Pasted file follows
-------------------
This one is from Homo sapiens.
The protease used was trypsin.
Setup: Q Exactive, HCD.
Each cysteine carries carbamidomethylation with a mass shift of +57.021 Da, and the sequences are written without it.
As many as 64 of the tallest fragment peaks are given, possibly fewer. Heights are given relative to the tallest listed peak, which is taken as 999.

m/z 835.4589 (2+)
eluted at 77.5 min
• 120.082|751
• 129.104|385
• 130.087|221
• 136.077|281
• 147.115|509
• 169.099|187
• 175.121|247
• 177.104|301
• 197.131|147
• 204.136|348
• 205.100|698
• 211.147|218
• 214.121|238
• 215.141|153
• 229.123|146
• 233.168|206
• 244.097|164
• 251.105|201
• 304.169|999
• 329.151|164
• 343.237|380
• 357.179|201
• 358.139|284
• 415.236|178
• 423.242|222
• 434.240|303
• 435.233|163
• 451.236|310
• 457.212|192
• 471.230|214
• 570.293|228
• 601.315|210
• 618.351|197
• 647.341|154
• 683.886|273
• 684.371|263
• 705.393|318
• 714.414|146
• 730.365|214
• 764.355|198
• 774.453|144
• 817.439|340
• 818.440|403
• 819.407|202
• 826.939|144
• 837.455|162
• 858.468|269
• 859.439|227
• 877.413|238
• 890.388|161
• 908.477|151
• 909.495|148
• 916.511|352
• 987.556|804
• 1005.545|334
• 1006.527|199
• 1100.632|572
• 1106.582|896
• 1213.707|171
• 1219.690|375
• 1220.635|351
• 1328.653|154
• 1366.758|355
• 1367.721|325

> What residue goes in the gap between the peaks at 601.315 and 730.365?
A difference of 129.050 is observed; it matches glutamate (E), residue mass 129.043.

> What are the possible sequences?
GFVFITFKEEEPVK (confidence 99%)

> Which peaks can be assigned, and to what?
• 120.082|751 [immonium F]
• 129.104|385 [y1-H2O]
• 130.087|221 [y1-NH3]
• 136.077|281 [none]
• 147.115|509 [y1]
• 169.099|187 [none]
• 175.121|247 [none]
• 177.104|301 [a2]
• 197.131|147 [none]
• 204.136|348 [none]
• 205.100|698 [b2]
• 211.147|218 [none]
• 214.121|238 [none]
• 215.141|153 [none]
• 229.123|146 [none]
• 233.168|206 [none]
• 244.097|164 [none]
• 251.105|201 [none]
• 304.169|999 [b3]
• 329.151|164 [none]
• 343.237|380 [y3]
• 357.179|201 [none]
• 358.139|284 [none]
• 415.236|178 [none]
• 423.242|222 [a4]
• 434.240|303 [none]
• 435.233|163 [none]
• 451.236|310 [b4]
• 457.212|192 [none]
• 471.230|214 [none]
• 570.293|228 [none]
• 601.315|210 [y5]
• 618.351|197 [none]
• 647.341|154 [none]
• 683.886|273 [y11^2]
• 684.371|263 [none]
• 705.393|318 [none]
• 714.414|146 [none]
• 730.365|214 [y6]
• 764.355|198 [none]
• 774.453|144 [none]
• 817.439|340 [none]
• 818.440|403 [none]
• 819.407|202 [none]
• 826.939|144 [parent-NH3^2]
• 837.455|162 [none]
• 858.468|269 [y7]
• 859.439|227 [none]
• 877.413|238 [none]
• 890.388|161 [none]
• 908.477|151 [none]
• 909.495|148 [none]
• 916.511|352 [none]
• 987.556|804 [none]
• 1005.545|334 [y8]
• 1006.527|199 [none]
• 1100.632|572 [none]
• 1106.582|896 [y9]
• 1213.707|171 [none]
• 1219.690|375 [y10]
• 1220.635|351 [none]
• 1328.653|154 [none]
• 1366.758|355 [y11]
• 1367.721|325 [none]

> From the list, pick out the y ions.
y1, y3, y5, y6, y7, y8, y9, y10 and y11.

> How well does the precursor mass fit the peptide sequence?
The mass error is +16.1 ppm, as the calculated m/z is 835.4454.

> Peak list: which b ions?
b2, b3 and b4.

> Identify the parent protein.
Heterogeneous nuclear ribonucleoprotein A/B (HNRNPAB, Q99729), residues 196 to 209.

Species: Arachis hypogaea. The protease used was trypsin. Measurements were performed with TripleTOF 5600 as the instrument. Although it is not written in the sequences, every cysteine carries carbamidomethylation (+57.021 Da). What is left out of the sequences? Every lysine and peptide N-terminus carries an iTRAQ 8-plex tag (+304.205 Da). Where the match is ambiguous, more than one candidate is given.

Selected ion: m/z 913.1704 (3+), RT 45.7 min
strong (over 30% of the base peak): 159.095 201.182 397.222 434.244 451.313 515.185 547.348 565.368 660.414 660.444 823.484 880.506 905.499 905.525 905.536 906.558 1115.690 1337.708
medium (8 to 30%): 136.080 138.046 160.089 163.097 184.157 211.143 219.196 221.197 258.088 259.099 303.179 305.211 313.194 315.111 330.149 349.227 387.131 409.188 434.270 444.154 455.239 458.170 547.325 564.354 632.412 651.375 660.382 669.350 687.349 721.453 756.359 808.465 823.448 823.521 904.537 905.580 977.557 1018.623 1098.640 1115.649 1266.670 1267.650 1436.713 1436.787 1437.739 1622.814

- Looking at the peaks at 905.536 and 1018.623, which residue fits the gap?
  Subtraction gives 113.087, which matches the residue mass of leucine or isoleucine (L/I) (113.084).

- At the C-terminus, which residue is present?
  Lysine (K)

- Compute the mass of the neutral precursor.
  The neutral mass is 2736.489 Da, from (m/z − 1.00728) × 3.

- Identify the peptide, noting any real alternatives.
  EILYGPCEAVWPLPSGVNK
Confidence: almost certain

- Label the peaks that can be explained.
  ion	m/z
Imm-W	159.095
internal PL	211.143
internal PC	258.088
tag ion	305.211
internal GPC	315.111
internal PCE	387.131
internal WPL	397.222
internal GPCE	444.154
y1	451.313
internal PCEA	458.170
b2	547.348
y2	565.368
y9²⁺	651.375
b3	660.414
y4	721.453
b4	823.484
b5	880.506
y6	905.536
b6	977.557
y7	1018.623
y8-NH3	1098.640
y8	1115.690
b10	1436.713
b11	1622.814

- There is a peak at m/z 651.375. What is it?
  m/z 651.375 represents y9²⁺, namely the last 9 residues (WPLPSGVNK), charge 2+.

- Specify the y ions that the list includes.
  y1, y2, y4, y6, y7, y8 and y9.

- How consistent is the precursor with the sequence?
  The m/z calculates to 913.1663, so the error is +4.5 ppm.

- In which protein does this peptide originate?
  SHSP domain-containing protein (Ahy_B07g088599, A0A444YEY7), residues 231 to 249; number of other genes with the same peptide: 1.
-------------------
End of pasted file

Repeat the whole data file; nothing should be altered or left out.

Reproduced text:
This one is from Homo sapiens.
The protease used was trypsin.
Setup: Q Exactive, HCD.
Each cysteine carries carbamidomethylation with a mass shift of +57.021 Da, and the sequences are written without it.
As many as 64 of the tallest fragment peaks are given, possibly fewer. Heights are given relative to the tallest listed peak, which is taken as 999.

m/z 835.4589 (2+)
eluted at 77.5 min
• 120.082|751
• 129.104|385
• 130.087|221
• 136.077|281
• 147.115|509
• 169.099|187
• 175.121|247
• 177.104|301
• 197.131|147
• 204.136|348
• 205.100|698
• 211.147|218
• 214.121|238
• 215.141|153
• 229.123|146
• 233.168|206
• 244.097|164
• 251.105|201
• 304.169|999
• 329.151|164
• 343.237|380
• 357.179|201
• 358.139|284
• 415.236|178
• 423.242|222
• 434.240|303
• 435.233|163
• 451.236|310
• 457.212|192
• 471.230|214
• 570.293|228
• 601.315|210
• 618.351|197
• 647.341|154
• 683.886|273
• 684.371|263
• 705.393|318
• 714.414|146
• 730.365|214
• 764.355|198
• 774.453|144
• 817.439|340
• 818.440|403
• 819.407|202
• 826.939|144
• 837.455|162
• 858.468|269
• 859.439|227
• 877.413|238
• 890.388|161
• 908.477|151
• 909.495|148
• 916.511|352
• 987.556|804
• 1005.545|334
• 1006.527|199
• 1100.632|572
• 1106.582|896
• 1213.707|171
• 1219.690|375
• 1220.635|351
• 1328.653|154
• 1366.758|355
• 1367.721|325

> What residue goes in the gap between the peaks at 601.315 and 730.365?
A difference of 129.050 is observed; it matches glutamate (E), residue mass 129.043.

> What are the possible sequences?
GFVFITFKEEEPVK (confidence 99%)

> Which peaks can be assigned, and to what?
• 120.082|751 [immonium F]
• 129.104|385 [y1-H2O]
• 130.087|221 [y1-NH3]
• 136.077|281 [none]
• 147.115|509 [y1]
• 169.099|187 [none]
• 175.121|247 [none]
• 177.104|301 [a2]
• 197.131|147 [none]
• 204.136|348 [none]
• 205.100|698 [b2]
• 211.147|218 [none]
• 214.121|238 [none]
• 215.141|153 [none]
• 229.123|146 [none]
• 233.168|206 [none]
• 244.097|164 [none]
• 251.105|201 [none]
• 304.169|999 [b3]
• 329.151|164 [none]
• 343.237|380 [y3]
• 357.179|201 [none]
• 358.139|284 [none]
• 415.236|178 [none]
• 423.242|222 [a4]
• 434.240|303 [none]
• 435.233|163 [none]
• 451.236|310 [b4]
• 457.212|192 [none]
• 471.230|214 [none]
• 570.293|228 [none]
• 601.315|210 [y5]
• 618.351|197 [none]
• 647.341|154 [none]
• 683.886|273 [y11^2]
• 684.371|263 [none]
• 705.393|318 [none]
• 714.414|146 [none]
• 730.365|214 [y6]
• 764.355|198 [none]
• 774.453|144 [none]
• 817.439|340 [none]
• 818.440|403 [none]
• 819.407|202 [none]
• 826.939|144 [parent-NH3^2]
• 837.455|162 [none]
• 858.468|269 [y7]
• 859.439|227 [none]
• 877.413|238 [none]
• 890.388|161 [none]
• 908.477|151 [none]
• 909.495|148 [none]
• 916.511|352 [none]
• 987.556|804 [none]
• 1005.545|334 [y8]
• 1006.527|199 [none]
• 1100.632|572 [none]
• 1106.582|896 [y9]
• 1213.707|171 [none]
• 1219.690|375 [y10]
• 1220.635|351 [none]
• 1328.653|154 [none]
• 1366.758|355 [y11]
• 1367.721|325 [none]

> From the list, pick out the y ions.
y1, y3, y5, y6, y7, y8, y9, y10 and y11.

> How well does the precursor mass fit the peptide sequence?
The mass error is +16.1 ppm, as the calculated m/z is 835.4454.

> Peak list: which b ions?
b2, b3 and b4.

> Identify the parent protein.
Heterogeneous nuclear ribonucleoprotein A/B (HNRNPAB, Q99729), residues 196 to 209.

Species: Arachis hypogaea. The protease used was trypsin. Measurements were performed with TripleTOF 5600 as the instrument. Although it is not written in the sequences, every cysteine carries carbamidomethylation (+57.021 Da). What is left out of the sequences? Every lysine and peptide N-terminus carries an iTRAQ 8-plex tag (+304.205 Da). Where the match is ambiguous, more than one candidate is given.

Selected ion: m/z 913.1704 (3+), RT 45.7 min
strong (over 30% of the base peak): 159.095 201.182 397.222 434.244 451.313 515.185 547.348 565.368 660.414 660.444 823.484 880.506 905.499 905.525 905.536 906.558 1115.690 1337.708
medium (8 to 30%): 136.080 138.046 160.089 163.097 184.157 211.143 219.196 221.197 258.088 259.099 303.179 305.211 313.194 315.111 330.149 349.227 387.131 409.188 434.270 444.154 455.239 458.170 547.325 564.354 632.412 651.375 660.382 669.350 687.349 721.453 756.359 808.465 823.448 823.521 904.537 905.580 977.557 1018.623 1098.640 1115.649 1266.670 1267.650 1436.713 1436.787 1437.739 1622.814

- Looking at the peaks at 905.536 and 1018.623, which residue fits the gap?
  Subtraction gives 113.087, which matches the residue mass of leucine or isoleucine (L/I) (113.084).

- At the C-terminus, which residue is present?
  Lysine (K)

- Compute the mass of the neutral precursor.
  The neutral mass is 2736.489 Da, from (m/z − 1.00728) × 3.

- Identify the peptide, noting any real alternatives.
  EILYGPCEAVWPLPSGVNK
Confidence: almost certain

- Label the peaks that can be explained.
  ion	m/z
Imm-W	159.095
internal PL	211.143
internal PC	258.088
tag ion	305.211
internal GPC	315.111
internal PCE	387.131
internal WPL	397.222
internal GPCE	444.154
y1	451.313
internal PCEA	458.170
b2	547.348
y2	565.368
y9²⁺	651.375
b3	660.414
y4	721.453
b4	823.484
b5	880.506
y6	905.536
b6	977.557
y7	1018.623
y8-NH3	1098.640
y8	1115.690
b10	1436.713
b11	1622.814

- There is a peak at m/z 651.375. What is it?
  m/z 651.375 represents y9²⁺, namely the last 9 residues (WPLPSGVNK), charge 2+.

- Specify the y ions that the list includes.
  y1, y2, y4, y6, y7, y8 and y9.

- How consistent is the precursor with the sequence?
  The m/z calculates to 913.1663, so the error is +4.5 ppm.

- In which protein does this peptide originate?
  SHSP domain-containing protein (Ahy_B07g088599, A0A444YEY7), residues 231 to 249; number of other genes with the same peptide: 1.